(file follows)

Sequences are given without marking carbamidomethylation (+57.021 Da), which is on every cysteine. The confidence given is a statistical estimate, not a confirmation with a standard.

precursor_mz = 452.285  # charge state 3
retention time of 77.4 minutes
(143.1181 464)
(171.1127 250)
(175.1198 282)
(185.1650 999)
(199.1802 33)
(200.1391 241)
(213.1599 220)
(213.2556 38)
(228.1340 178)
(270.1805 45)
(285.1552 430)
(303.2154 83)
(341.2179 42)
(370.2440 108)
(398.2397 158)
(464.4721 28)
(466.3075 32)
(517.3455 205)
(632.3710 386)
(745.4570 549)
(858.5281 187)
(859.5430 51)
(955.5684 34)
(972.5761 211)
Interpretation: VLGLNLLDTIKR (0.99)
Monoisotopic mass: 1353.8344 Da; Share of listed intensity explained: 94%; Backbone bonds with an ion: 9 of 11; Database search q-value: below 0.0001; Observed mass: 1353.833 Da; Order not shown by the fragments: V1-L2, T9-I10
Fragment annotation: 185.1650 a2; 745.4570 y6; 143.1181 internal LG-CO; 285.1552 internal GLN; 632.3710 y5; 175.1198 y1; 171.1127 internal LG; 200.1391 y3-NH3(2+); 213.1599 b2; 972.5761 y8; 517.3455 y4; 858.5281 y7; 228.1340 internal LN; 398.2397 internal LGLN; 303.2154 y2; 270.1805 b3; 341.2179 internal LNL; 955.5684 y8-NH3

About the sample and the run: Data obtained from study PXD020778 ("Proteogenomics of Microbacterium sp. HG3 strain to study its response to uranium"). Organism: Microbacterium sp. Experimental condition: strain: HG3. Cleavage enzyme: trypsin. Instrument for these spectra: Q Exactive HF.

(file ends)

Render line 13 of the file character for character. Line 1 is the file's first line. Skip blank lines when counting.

(270.1805 45)